Cambodia's Economic and Social Rights Under Scrutiny

Cambodia's efforts to address patterns of deprivation and inequality have been inadequate, the Center for Economic and Social Rights (CESR) claimed today.

A new fact sheet published by CESR assesses Cambodia's economic and social rights outcomes in the light of the country's resources. The data it presents raises serious questions as to whether Cambodia is doing all it can to realize rights progressively. While Cambodia's GDP per capita continues to rise steadily, government expenditure on health and education is comparatively low as a proportion of GDP. The new analysis also notes that direct tax revenues in the country are very low.

This lack of investment has in some cases led to a deterioration in the enjoyment of economic and social rights. For example, the United Nations Committee on the Rights of the Child recommended in 2000 that Cambodia address "the critical role of... lack of clean water supplies... in the current pattern of childhood illnesses." Yet CESR's analysis reveals that even as GDP per capita increased by almost 50 percent from 2000 to 2005, the percentage of the urban population with access to improved water sources actually declined.

The CESR fact sheet on Cambodia was prepared in light of Cambodia's upcoming appearance before the UN Committee on Economic, Social and Cultural Rights in May 2009. It is part of CESR's Visualizing Rights series, which analyses statistical data from the perspective of a country's economic, social and cultural rights obligations, presenting it graphically so as to highlight potential areas of concern. This focus is intended to help intergovernmental human rights mechanisms, such as the UN, and national and international NGOs, monitor governments' compliance with their economic, social and cultural rights obligations.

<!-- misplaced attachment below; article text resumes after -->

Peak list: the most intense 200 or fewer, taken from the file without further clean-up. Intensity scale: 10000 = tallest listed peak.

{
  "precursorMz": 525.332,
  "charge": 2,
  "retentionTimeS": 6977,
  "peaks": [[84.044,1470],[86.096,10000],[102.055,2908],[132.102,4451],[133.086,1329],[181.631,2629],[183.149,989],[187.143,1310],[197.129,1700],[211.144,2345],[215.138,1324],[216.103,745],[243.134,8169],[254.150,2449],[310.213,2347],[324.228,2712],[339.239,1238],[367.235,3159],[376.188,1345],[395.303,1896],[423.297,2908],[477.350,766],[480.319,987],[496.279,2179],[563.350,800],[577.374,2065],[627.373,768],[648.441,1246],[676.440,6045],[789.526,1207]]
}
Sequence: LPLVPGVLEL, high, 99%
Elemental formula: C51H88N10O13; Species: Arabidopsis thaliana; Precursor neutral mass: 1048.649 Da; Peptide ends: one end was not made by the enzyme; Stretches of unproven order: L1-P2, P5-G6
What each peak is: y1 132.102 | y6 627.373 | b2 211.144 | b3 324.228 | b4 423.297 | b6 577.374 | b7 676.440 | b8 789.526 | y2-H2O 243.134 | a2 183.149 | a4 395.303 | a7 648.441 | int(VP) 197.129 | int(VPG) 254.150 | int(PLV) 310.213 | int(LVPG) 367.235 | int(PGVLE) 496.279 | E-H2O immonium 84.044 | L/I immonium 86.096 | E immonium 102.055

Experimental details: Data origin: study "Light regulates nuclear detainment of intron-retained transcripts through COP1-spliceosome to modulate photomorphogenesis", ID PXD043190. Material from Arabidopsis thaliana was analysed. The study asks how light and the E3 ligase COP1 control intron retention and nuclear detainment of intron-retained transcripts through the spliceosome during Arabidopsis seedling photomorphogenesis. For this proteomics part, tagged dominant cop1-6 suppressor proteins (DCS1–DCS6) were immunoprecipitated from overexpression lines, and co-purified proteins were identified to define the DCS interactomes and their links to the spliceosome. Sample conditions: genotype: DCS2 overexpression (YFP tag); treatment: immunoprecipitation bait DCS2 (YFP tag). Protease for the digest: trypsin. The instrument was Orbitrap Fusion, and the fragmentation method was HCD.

We invite your comments and feedback, and encourage requests to make graphs, data and hard copy fact sheets available for NGO shadow reports.

The Center for Economic and Social Rights works to promote social justice through human rights. In a world where poverty and inequality deprive entire communities of dignity, justice and sometimes life, we seek to uphold the universal right of every human being to education, food and water, health, housing, work and social security, and other economic, social and cultural rights essential to human dignity. It has offices in Madrid, New York and Geneva.